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Many Christians picture God as distant and uninvolved in the routine, trivial, uneventful affairs of life. This especially holds true when it comes to the phenomena of nature. Surely the God of heaven and earth, the Father of our Lord Jesus Christ, would not bother himself with such things as grass, rain, cattle, and animals in remote regions of the world that nobody knows of or cares about. Quite to the contrary. God is present, not in some passive sense as merely a concerned spectator, but is actively upholding all things, preserving all things, and guiding all things to their ultimate goal of triumph in and through Christ. See Col. 1:16-17; Heb. 1:3.

There are two ways of looking at Psalm 104. (1) First, there is a prologue in v. 1, an epilogue in v. 35b, in between which is sandwiched, as it were, a picturesque portrayal of God's providential care of his creation. It is a portrayal designed to arouse in us wondering awe and devoted love. Thus there are three divisions: first, vv. 2-23, a description of the beauty of God's creation; second, vv. 24-32, a portrayal of the utter dependence of the creation upon the Creator; and third, vv. 33-35, praise for all God's marvelous works. (2) Second, one may look at the psalm in terms of its correspondence to the initial creation as found in Genesis 1. Thus, vv. 2-4 = the creation of the 1st and 2nd days in Gen. 1:3-8; vv. 5-9 = the creation of the first part of the 3rd day in Gen. 1:9-10 when the earth and waters were separated; vv. 10-18 = the second part of the 3rd day in Gen. 1:10-13; vv. 19-23 = the creation of the 4th day of the heavenly bodies in Gen. 1:14-18; vv. 24-26 = the creation of the 5th day; v. 31 = an allusion to the Sabbath rest of the 7th day.

A.            Prologue - v. 1

This verse "exhibits in advance the sum and substance of the whole composition, the design of which is to describe the glories of creation and providence as the royal robe of the divine sovereign" (Alexander, 420).

B.            Portrayal of the beauty of creation - vv. 2-23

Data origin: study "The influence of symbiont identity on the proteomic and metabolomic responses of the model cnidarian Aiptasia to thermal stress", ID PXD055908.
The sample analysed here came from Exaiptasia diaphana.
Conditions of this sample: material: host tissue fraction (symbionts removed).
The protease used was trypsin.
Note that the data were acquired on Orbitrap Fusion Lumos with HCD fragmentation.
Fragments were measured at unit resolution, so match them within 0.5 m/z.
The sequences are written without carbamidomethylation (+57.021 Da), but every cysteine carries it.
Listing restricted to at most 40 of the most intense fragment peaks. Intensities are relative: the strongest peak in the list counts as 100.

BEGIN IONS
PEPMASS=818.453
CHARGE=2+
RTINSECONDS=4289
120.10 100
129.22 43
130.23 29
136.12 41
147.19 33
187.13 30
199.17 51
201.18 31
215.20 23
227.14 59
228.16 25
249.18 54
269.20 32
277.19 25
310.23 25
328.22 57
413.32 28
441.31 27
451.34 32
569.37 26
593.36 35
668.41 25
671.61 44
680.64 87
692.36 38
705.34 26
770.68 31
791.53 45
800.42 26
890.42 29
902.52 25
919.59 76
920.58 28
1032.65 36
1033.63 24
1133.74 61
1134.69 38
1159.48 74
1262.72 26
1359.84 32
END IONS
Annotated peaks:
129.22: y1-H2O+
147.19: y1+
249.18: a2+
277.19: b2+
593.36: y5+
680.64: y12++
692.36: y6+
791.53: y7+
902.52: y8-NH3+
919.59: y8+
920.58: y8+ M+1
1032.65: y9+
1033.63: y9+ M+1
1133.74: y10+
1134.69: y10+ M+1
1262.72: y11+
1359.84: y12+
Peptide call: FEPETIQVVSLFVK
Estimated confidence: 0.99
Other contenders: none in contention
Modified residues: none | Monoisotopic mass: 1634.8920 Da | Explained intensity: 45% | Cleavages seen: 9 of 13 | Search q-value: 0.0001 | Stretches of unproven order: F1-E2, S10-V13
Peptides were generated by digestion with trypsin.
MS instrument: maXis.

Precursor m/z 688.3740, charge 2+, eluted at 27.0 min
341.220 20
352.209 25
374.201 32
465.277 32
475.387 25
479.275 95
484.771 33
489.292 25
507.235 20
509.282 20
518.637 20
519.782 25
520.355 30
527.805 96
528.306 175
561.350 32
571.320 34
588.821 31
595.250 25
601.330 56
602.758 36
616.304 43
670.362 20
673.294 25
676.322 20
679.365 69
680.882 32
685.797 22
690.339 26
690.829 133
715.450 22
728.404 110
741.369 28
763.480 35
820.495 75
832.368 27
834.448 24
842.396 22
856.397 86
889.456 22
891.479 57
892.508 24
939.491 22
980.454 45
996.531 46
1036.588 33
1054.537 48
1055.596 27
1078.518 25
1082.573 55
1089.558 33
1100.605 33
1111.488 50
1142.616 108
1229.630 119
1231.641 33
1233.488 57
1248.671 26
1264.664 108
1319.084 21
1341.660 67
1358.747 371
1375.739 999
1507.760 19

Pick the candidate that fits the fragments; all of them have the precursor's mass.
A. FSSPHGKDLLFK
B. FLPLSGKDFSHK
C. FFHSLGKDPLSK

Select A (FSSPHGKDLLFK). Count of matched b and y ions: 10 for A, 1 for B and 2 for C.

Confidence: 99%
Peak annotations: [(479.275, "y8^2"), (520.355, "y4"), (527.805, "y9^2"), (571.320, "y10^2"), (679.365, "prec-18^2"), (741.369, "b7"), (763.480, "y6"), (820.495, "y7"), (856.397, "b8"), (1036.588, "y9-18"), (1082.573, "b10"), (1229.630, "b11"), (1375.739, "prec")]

1.             The creation of the heavens and the light and their subservience to God - vv. 2-4

Says Calvin,

"In comparing the light to a robe he signifies that though God is invisible, yet His glory is manifest. If we speak of His essential being, it is true that He dwelleth in light inaccessible; but inasmuch as He irradiates the whole world with His glory, this is a robe wherein He in some measure appears to us as visible, who in Himself had been hidden. . . . It is folly to seek God in his own naked Majesty. . . . Let us turn our eyes to that most beautiful frame of the world in which He would be seen by us, that we may not pry with idle curiosity into the mystery of His nature."

In v. 2 he portrays God's creation of the heavens as no more difficult for him than it is for a man to erect a tent!

In vv. 3-4 we see that the whole of heaven is at his command! Verse 4 has been variously interpreted, but there are only two ways which make sense. (1) God makes his angels or ministering spirits swift as the wind and quick as lightning in his service. Or (2) the idea is that God makes the wind his messengers and the lightning his servant. In other words, it is figurative language designed to tell us that the wind and lightning, no less than the clouds and the light itself, are in his control, fulfilling his command.

2.             The spectacle of the separation of dry land from water - vv. 5-9